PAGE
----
Crypto industry in a snapshot
The advent of Bitcoin marked the beginning of the cryptocurrency ecosystem, but it is no longer the only digital currency. With thousands of virtual assets available on cryptocurrency exchanges, not all of them are utilized as long-term stores of value or for peer-to-peer transactions, despite having a fiat value. The development of smart contract blockchains such as Ethereum has enabled the creation of numerous digital coins and tokens for various unique use cases.
There are currently over 19,000 cryptocurrencies, and it can be difficult to determine the exact number at any given time. CoinMarketCap and CoinGecko are reputable crypto price aggregator websites that continuously list thousands of digital coins and tokens on centralized and decentralized exchanges.
There are several reasons for the proliferation of cryptocurrencies. Firstly, it has become easier for developers to create various cryptos using smart contract blockchains, and individuals with no coding experience can also mint NFTs on platforms like OpenSea and Rarible. Additionally, the rapid growth in the global crypto market cap has spurred innovation, although it has also attracted many scammers.
Developers often introduce new cryptocurrencies that mimic or compete with successful projects, such as dog-themed meme coins that followed Dogecoin’s popularity in 2021. However, not every new cryptocurrency is valueless, as many developers and companies are genuinely interested in using blockchain for unique purposes. As more information on Web3 spreads and more individuals introduce products and services to enhance the crypto space, cryptocurrencies are likely to continue coexisting.
What are the most common types of cryptocurrency?
In general, the most popular digital assets can be categorized into four groups: digital coins, utility tokens, NFTs, and stablecoins.
Digital coins are cryptocurrencies that exist on their native blockchain and are often used as mediums of exchange or store-of-value purchases. Examples include Bitcoin, Litecoin, Dogecoin, and Ethereum.
Utility tokens serve a specific function within their respective Web3 ecosystems and are often released on smart contract blockchains like Ethereum. They can be used to increase engagement in dApps, unlock special in-game experiences in play-to-earn games like Axie Infinity, or have voting rights in DeFi dApps.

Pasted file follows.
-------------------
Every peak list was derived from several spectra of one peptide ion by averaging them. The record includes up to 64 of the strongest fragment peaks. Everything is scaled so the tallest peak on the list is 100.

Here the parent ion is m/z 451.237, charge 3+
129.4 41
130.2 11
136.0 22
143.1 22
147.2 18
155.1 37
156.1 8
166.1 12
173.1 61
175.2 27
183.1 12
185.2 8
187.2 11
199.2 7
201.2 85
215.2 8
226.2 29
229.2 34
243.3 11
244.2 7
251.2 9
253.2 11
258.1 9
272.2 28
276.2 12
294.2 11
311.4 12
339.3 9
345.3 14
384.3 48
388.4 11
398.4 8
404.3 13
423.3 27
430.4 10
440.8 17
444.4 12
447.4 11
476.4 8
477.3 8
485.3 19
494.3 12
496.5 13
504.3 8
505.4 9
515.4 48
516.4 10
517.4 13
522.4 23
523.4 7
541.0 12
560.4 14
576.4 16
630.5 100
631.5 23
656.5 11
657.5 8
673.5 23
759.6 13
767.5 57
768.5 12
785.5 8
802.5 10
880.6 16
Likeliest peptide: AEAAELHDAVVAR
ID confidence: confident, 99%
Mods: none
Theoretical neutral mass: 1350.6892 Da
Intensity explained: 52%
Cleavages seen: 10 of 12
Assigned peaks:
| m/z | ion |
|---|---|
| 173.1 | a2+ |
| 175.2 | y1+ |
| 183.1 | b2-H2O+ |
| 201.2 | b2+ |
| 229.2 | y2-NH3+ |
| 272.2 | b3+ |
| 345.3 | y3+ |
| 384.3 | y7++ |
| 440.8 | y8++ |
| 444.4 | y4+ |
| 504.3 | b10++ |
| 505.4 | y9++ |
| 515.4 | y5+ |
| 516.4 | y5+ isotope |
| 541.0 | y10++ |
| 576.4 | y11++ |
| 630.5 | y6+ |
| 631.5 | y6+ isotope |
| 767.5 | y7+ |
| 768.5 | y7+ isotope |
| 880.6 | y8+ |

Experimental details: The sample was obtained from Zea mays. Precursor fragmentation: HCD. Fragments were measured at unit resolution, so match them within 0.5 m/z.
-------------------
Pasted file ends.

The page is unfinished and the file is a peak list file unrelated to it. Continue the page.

NFTs, or non-replicable virtual tokens, exist on smart contract blockchains and can represent any form of digital media. They are often associated with animated profile pics, metaverse land, art, and sports clips.
Stablecoins are cryptocurrencies that maintain a 1:1 ratio with another asset, mostly the U.S. dollar, and are meant to be non-volatile digital assets. Examples include Tether (USDT), USD Coin (USDC), and DAI.
In addition to these categories, there are several cryptocurrencies that have maintained market cap dominance for years, including Bitcoin (BTC) and Ethereum (ETH).
There are also several Ethereum competitors that are often in the headlines, including Binance Coin (BNB), Solana, Cardano (ADA), and Polkadot.
Is it possible for all cryptocurrencies to survive?
Although blockchain’s decentralized nature makes it challenging to “kill” a crypto, many failed projects still exist today as “zombie chains.” Not every project will be successful, even though most cryptos have the potential to persist indefinitely.
Some observers liken the current crypto sector to the Dot-Com Bubble of the '90s, when the stock prices of many speculative internet firms skyrocketed, only to plummet in the early 2000s. Many companies that surged during this era went bankrupt, but a few became successful tech giants like Amazon and Apple.
Similarly, crypto projects that possess solid fundamentals, committed developers, and strong communities are likely to flourish.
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